I plead guilty to enjoying a cold beer or two, and I’ve watched with amazement as the decade-long bull market in the craft beer industry shows no signs of abating.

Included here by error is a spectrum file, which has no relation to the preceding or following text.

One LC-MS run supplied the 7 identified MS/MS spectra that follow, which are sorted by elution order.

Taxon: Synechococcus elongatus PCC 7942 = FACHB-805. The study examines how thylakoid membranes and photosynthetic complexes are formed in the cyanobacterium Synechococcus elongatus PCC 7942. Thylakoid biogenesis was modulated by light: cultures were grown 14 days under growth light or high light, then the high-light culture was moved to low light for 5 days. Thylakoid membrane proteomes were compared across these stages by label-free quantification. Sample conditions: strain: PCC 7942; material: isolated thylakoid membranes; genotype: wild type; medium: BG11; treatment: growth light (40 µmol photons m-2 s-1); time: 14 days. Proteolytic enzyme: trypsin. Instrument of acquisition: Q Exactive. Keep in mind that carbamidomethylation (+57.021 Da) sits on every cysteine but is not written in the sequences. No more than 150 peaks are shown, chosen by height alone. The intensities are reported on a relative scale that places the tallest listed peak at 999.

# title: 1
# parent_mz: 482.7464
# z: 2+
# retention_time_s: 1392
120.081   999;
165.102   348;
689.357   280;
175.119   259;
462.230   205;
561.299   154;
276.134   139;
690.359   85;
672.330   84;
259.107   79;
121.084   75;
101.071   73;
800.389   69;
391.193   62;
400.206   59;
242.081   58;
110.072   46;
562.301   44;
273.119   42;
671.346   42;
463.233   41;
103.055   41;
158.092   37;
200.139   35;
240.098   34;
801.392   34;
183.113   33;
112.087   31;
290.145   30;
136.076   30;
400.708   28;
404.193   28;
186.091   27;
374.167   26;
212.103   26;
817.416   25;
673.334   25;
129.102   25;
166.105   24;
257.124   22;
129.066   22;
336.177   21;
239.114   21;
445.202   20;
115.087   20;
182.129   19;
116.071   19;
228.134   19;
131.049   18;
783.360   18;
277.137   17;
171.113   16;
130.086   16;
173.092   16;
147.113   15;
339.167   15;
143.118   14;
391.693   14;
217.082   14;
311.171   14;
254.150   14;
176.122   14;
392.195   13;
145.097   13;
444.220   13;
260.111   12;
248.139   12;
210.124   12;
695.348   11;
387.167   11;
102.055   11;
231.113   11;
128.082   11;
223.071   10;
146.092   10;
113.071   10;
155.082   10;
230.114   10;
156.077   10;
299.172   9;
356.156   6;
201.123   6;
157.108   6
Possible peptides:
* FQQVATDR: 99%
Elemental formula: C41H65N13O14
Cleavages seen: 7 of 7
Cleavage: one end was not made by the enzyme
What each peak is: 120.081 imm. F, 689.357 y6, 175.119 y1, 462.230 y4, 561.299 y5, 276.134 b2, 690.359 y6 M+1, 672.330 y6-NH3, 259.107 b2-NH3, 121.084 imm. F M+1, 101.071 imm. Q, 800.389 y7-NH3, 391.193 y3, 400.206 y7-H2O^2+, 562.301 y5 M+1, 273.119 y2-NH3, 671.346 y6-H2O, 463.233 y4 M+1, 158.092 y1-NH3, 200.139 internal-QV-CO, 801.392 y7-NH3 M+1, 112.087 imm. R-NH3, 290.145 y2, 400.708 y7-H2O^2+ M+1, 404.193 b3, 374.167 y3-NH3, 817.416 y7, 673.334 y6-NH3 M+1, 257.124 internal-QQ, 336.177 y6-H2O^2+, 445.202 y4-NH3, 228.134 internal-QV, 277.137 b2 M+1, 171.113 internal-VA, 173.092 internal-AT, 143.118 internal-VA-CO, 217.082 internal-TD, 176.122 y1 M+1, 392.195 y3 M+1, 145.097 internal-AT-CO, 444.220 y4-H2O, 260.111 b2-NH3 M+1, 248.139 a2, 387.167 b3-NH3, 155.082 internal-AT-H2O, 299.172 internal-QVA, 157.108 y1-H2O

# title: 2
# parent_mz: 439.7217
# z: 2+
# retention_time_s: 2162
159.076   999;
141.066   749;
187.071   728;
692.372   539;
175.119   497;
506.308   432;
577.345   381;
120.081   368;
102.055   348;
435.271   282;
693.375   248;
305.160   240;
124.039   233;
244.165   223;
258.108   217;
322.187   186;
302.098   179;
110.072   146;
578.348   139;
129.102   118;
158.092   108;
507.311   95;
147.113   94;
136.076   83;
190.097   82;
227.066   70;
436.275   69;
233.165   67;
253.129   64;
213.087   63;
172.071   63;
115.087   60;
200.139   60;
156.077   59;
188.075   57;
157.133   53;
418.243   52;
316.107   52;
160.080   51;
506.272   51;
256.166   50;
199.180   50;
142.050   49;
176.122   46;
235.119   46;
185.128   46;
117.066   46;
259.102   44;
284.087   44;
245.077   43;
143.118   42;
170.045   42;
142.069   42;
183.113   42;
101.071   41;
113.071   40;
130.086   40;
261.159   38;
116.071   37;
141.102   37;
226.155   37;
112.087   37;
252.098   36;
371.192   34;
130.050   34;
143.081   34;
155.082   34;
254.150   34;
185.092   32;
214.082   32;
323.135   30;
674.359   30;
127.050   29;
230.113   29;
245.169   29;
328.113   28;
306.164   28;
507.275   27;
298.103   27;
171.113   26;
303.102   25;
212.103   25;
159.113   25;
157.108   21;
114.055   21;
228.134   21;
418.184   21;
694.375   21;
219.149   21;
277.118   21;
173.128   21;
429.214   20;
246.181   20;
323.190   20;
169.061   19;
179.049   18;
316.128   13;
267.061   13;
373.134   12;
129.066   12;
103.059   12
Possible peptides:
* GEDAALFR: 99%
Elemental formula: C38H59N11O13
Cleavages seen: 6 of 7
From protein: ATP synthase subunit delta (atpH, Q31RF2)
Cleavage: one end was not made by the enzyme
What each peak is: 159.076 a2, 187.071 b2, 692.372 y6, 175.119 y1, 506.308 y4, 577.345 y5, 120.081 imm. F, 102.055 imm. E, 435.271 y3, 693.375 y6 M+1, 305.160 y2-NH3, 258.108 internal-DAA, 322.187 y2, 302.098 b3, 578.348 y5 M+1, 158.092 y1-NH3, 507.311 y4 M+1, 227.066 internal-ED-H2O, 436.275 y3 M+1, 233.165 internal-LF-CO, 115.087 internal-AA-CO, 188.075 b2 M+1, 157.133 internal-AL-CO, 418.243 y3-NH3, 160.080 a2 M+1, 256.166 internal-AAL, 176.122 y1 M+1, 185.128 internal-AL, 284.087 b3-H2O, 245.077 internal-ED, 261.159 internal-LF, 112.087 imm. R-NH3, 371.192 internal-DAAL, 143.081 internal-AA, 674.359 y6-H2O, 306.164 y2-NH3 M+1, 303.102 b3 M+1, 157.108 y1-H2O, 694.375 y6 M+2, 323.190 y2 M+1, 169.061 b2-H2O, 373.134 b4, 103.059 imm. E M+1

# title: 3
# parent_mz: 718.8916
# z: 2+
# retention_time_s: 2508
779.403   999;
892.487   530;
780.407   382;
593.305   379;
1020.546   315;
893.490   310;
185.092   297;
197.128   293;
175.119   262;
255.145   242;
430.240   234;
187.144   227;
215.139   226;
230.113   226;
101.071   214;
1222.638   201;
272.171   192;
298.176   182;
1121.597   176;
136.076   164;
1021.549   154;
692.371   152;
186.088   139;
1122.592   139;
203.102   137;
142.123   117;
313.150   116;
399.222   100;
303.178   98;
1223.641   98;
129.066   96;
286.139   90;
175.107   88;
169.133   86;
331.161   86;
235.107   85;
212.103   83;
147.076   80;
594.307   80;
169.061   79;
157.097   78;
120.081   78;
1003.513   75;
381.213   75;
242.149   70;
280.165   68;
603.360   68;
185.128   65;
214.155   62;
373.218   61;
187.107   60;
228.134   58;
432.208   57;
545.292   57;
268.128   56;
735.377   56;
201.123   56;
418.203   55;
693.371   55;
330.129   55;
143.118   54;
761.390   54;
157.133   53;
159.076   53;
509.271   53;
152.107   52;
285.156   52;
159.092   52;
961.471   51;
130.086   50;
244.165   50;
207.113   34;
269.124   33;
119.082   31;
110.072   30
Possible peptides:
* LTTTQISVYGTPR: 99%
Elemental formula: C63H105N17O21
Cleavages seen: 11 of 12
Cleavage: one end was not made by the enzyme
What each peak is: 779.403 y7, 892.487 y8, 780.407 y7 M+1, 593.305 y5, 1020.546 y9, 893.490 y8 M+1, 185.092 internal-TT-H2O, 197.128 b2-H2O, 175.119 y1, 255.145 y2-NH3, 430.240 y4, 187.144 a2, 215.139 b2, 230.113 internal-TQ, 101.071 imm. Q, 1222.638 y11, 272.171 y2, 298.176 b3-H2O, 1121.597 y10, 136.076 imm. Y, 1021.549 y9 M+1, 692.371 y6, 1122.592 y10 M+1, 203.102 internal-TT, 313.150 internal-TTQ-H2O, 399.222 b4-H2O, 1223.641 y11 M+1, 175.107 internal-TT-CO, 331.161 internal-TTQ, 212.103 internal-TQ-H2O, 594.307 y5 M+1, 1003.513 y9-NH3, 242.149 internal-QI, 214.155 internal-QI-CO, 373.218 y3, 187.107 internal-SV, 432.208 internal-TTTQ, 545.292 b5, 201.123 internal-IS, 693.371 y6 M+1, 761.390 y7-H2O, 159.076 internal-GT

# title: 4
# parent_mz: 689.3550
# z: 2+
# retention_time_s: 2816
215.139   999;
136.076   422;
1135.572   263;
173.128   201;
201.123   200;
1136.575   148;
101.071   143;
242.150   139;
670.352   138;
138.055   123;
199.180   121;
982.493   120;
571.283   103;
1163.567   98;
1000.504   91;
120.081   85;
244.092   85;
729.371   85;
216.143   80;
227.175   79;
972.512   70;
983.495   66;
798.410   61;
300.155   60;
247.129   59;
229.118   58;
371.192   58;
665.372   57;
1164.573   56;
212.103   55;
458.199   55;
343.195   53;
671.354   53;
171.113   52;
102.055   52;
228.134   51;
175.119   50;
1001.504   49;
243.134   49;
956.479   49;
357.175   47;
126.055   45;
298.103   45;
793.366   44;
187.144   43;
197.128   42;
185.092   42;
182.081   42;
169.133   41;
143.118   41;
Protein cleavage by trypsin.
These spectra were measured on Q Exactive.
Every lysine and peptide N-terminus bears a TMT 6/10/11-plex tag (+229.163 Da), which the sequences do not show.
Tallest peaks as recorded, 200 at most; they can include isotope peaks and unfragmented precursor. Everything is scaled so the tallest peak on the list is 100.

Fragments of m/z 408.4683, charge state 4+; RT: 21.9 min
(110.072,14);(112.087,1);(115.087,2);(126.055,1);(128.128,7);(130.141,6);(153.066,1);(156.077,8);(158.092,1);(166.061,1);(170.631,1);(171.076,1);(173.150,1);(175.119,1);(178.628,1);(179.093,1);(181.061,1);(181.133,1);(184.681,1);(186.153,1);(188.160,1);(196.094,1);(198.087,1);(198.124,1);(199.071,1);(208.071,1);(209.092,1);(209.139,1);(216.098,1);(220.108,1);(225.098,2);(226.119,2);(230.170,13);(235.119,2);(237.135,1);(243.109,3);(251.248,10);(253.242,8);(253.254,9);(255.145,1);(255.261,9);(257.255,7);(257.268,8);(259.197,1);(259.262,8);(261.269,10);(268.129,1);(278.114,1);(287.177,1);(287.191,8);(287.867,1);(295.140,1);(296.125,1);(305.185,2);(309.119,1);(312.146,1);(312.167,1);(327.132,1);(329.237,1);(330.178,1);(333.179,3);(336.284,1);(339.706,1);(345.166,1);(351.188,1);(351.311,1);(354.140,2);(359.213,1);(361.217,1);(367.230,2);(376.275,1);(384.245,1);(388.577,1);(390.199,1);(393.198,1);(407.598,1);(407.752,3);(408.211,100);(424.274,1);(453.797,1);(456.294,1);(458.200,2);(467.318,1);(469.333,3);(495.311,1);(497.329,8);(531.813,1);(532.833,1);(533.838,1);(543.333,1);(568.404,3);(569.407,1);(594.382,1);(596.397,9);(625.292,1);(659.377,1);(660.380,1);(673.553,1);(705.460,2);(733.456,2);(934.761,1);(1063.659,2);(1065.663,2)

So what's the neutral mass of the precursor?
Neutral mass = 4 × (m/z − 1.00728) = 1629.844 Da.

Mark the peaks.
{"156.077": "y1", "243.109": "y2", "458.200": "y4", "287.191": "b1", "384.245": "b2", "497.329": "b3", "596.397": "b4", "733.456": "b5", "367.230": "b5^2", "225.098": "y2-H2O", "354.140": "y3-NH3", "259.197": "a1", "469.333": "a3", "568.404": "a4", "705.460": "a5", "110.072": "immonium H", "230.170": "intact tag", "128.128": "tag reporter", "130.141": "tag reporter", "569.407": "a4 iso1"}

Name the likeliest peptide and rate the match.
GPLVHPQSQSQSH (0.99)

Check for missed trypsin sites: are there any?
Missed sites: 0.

A Nielsen analysis of a media use study conducted by the Council for Research Excellence (CRE) found that 77% of adults are reached by broadcast radio on a daily basis, second only to television at 95%. This study, in which consumers were physically observed consuming media throughout the day, found that Web/Internet (excluding email) reached 64%, newspaper 35%, and magazines 27%.<br clear="none" /> <br clear="none" /> In a deeper analysis of audio media titled “How U.S. Adults Use Radio and Other Forms of Audio,” Nielsen found that that 90% of consumers listen to some form of audio media per day. The 77% who listen to broadcast radio surpass the 37% who listen to CDs and tapes and the 12% who listen to portable audio devices. Broadcast radio also continues to play a major role to all ages, with almost 80 percent of those aged 18 to 34 listening to broadcast radio in an average day.<br clear="none" /> <br clear="none" /> "There are a lot of critics out there who want to write off broadcast radio, but this analysis of real-time media consumption shows that it continues to play a very strong role," said Dr. Michael Link, VP of Methodological Research at The Nielsen Company.<br clear="none" /> <br clear="none" /> While the recent emergence of portable audio devices like the iPod and other MP3 players was considered a threat to traditional forms of audio, this study's evidence suggests that the new technology has had a positive effect on radio consumption. In fact, radio was found to have a higher reach (82%) among those who listen to portable audio devices, compared to the average reach for all audio consumers.<br clear="none" /> <br clear="none" /> "This study proves that radio is still a popular medium for the tech-savvy, MP3-playing 18-34 year old consumer," said Jeff Haley, President and CEO of the Radio Advertising Bureau (RAB). "This groundbreaking observational study of today’s consumer proves that the primary source of new music is the radio."<br clear="none" /> <br clear="none" /> The study was conducted by observing the media usage among participants in five DMAs (Atlanta, Chicago, Dallas, Philadelphia, and Seattle) in the spring and fall of 2008. Many of the broadcast listening trends were consistent with the findings from Nielsen's 51-market radio ratings released in September<br clear="none" /> <br clear="none" /> "The results of this study confirm radio’s importance with all socio-economic groups within the United States, as well as with those that consume other audio platforms that had been perceived to be usurping radio’s audio dominance," said Bob McCurdy, President of Katz Marketing Solutions.<br clear="none" /> <br clear="none" /> Another key takeaway from the reports is that broadcast radio is the dominant form of audio media at home, work, and in the car.<br clear="none" /> <br clear="none" /> Other findings highlighted in the report include:<br clear="none" /> <br clear="none" /> Audio media exposure has the highest reach among those with higher levels of education and income. <br clear="none" /> Approximately 12% of study participants listened to MP3s and iPods for an average of 69 minutes per day, yet eight-in-ten of these individuals also listened to broadcast radio for an average of 97 minutes per day. <br clear="none" /> <br clear="none" /> <i>Sales & Marketing Management</i> is a unit of the Nielsen Co.<br clear="none" /> <br clear="none" /> <a href="http://blog.nielsen.com/nielsenwire/" target="_blank">— Nielsen Business Media</a>